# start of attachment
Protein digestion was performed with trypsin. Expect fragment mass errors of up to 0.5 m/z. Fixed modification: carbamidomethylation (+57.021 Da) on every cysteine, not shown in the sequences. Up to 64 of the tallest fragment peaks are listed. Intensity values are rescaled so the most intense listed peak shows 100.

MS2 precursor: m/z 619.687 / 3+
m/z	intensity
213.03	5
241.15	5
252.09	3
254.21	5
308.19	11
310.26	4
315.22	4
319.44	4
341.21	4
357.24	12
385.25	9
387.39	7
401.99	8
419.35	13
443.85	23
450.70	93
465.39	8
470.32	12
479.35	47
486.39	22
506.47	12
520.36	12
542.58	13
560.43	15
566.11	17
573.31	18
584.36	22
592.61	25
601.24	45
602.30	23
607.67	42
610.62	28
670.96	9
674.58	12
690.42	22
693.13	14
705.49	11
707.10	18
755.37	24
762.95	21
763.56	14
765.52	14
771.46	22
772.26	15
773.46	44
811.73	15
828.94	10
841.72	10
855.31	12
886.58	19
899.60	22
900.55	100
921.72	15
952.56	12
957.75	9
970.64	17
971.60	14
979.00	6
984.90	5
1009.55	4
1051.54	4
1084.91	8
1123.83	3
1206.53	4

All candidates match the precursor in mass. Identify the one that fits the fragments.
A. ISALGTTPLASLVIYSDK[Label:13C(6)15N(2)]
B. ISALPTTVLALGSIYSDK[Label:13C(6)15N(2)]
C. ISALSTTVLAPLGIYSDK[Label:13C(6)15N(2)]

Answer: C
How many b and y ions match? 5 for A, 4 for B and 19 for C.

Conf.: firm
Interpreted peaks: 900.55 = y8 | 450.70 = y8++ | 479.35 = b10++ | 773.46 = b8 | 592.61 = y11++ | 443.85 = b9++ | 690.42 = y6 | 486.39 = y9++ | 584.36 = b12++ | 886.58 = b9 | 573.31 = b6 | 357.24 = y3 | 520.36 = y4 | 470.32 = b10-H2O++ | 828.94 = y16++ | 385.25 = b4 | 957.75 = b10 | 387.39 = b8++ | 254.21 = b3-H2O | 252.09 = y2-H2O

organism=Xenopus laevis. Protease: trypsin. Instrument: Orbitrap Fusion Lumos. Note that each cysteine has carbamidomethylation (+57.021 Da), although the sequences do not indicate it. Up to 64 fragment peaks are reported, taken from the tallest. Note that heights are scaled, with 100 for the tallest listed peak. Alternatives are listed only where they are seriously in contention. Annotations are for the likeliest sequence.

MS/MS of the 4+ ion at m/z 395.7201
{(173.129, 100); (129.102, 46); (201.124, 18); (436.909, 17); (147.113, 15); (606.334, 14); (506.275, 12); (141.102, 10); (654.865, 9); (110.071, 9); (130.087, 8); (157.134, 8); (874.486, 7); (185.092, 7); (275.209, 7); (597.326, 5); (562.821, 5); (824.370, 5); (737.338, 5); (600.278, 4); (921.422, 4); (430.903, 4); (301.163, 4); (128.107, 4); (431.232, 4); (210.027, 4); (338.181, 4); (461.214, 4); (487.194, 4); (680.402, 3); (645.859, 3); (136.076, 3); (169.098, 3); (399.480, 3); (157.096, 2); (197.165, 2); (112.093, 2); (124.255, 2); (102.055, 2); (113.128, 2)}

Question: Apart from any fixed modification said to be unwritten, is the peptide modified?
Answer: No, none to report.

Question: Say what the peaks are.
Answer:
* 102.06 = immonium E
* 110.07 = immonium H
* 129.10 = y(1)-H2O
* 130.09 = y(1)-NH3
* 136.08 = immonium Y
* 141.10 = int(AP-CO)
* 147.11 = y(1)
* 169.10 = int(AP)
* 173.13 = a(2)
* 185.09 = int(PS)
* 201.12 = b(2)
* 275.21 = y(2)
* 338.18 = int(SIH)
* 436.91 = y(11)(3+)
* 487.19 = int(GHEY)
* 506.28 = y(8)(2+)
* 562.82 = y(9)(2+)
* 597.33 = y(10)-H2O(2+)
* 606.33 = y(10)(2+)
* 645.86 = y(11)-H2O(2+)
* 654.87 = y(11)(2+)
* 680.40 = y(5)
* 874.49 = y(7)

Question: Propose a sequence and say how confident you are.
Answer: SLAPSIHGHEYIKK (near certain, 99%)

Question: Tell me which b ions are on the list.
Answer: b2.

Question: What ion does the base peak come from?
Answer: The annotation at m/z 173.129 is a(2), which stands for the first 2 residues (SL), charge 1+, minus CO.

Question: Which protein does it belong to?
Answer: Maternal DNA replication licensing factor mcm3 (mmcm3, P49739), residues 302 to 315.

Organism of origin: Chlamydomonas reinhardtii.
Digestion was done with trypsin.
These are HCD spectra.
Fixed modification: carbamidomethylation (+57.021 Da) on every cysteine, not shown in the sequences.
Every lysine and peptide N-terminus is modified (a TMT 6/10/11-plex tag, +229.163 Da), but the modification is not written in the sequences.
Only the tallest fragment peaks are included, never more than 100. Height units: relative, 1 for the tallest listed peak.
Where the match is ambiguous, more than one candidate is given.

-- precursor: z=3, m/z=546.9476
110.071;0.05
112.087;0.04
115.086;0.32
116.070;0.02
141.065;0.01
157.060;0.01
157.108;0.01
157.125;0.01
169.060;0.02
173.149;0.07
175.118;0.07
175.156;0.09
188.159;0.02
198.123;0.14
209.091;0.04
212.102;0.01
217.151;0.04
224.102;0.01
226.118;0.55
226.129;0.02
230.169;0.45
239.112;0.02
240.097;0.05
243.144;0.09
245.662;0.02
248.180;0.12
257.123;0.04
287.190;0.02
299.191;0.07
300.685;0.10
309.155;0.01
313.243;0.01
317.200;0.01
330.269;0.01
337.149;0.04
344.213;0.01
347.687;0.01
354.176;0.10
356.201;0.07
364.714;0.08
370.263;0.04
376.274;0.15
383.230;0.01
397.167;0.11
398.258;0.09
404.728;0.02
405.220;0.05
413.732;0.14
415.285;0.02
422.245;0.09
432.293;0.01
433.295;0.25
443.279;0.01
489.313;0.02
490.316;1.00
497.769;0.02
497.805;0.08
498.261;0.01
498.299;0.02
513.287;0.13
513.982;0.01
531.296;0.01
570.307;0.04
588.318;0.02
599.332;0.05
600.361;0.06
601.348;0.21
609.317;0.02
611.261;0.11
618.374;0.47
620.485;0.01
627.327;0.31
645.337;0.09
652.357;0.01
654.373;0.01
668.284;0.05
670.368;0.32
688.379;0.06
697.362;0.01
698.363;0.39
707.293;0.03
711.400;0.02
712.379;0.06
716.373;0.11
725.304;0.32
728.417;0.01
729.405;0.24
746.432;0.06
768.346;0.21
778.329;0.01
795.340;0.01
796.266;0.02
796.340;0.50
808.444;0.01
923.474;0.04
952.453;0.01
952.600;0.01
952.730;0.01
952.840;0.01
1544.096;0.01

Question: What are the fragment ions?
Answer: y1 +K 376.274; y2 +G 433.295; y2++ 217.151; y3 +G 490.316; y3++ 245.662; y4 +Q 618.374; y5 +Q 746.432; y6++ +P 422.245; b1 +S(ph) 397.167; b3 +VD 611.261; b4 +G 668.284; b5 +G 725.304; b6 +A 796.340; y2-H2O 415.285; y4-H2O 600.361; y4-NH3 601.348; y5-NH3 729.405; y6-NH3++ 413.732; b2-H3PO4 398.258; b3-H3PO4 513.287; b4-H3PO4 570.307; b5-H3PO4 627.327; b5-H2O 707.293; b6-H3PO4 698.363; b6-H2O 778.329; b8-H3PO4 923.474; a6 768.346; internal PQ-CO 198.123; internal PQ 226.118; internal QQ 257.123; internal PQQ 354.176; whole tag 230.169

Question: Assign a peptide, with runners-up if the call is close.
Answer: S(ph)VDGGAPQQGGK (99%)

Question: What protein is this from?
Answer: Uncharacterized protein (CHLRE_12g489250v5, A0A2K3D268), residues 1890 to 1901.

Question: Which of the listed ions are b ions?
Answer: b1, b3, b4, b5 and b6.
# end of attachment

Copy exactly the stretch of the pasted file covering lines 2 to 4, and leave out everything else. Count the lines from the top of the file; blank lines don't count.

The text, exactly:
MS2 precursor: m/z 619.687 / 3+
m/z	intensity
213.03	5